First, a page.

Investment grows in Lesotho’s marijuana market

A close up of the marijuana farm industry. Beautiful macro and micro shots. Green house, outdoor, indoor plants. Harvesting cannabis, planting weed and more.


Foreign investors are ramping up investment in Lesotho’s cannabis industry with the aim of making the southern African country a production hub for medicinal cannabis, which was legalised in the country in 2017.

US cannabis oil and concentrates manufacturer Halo Labs has announced plans to buy one of Lesotho’s largest cannabis producing companies for $18.4m (M216m).

Under the deal Halo will acquire 100% of shares in Bophelo Bioscience & Wellness and will take over production of their 5-hectare cultivation and production site.

Once fully operational, Bophelo’s 5 hectare site plans to produce almost 5,000 kgs of cannabis worth around $46m annually.

Lesotho’s high-altitude climate and low-cost labour and land make the country fertile ground for the continent’s budding cannabis industry.

In May 2017, Lesotho became the first African nation to grant a licence to grow medical cannabis legally. The licence permits the manufacture, supply, export, and transport of medical cannabis and cannabis products from Lesotho, according to strategic cannabis consulting firm Prohibition Partners 2019 African Cannabis Report.

There are currently more than 20 licensed companies operating in Lesotho’s cannabis industry, Dallas McMillan the CEO of US-based Rhizo Sciences, an investors in Africa’s cannabis market tells African Business.

In response around 80 licenses have been issued to Lesotho nationals as part of a government drive to encourage local entrepreneurs to participate in the local medicinal cannabis industry, Louisa Mojela the CEO of Bophelo told African Business from Lesotho.

But a lack of industrial infrastructure and funds makes it’s hard for small-scale farmers to turn a profit, Sciences says.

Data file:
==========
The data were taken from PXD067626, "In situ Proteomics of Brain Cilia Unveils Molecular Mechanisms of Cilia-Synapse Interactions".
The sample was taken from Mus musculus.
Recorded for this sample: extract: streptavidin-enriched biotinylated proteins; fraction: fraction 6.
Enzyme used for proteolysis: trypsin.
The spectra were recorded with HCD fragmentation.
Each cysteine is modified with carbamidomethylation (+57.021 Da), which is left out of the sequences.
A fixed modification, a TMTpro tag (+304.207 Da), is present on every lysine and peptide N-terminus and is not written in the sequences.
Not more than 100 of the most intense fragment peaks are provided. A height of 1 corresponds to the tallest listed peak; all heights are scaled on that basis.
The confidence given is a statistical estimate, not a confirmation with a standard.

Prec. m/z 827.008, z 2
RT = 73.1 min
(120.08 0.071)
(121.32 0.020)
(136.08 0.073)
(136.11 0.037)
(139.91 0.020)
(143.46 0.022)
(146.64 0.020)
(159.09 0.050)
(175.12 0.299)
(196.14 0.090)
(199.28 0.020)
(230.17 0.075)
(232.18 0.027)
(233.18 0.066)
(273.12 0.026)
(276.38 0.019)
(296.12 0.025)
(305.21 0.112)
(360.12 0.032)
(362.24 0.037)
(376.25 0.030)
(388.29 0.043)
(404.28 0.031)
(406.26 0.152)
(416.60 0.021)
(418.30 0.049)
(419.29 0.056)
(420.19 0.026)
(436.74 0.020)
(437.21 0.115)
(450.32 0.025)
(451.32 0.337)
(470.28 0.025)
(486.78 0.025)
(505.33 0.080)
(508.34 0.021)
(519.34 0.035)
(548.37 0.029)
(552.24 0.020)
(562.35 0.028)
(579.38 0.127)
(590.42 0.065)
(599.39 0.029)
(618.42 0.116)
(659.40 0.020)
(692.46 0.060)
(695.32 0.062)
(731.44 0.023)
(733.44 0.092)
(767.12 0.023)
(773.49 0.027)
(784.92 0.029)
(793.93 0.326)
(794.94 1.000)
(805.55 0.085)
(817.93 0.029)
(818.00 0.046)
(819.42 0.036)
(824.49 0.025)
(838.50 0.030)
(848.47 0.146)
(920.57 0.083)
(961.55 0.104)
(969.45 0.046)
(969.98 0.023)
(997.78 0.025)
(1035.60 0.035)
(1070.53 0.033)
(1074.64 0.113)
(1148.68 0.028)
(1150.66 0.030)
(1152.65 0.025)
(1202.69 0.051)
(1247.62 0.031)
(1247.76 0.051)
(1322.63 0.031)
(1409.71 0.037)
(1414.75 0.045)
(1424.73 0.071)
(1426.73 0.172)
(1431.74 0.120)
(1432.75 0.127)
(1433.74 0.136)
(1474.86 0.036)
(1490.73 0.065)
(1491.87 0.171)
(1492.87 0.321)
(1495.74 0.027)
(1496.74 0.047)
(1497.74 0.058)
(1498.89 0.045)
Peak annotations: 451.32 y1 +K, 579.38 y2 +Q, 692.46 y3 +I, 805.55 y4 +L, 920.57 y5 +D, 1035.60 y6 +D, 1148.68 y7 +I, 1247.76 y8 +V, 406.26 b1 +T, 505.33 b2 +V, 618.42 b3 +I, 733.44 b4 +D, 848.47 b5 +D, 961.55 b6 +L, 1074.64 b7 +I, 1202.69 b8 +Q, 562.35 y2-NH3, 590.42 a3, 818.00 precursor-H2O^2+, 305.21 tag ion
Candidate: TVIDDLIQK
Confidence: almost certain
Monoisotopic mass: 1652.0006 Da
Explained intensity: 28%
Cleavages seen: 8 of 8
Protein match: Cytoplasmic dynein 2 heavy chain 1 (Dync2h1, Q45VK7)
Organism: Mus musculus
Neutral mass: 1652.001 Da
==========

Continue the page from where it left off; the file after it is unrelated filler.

Halo Lab’s latest investment in Lesotho follows those of some of the world’s largest cannabis companies in the country in recent years.

Last year Canada-based Supreme Cannabis invested $10m in another of Lesotho’s licensed producers Medigrow.

In June last year Canadian Canopy Growth Corporation also snapped up Lesotho’s Daddy Cann company for $28.8m. The company has a license to cultivate, manufacture, supply, store, import, export, and transport cannabis and cannabis resin.

In 2017 US-based Rhizo Sciences partnered with Medi Kingdom Holdings to build a $45m medical cannabis export facility in the country.

Marijuana is currently illegal in Lesotho, but in 2017 the government granted its first license to allow a company to grow medical cannabis.

This year the government also awarded licenses for the cultivation, processing, and sale of medical marijuana, and are currently laying the regulatory and legal groundwork to legalise exportation in an effort to become the continent’s leading producer and exporter of legal cannabis.

The cannabis grown in Lesotho and other parts of the continent is “probably produced for the African and regional market, because at the moment there’s such high barriers to entry into exporting in Europe or north America,” Eoin Keenan a consultant at Prohibition Partners told African Business.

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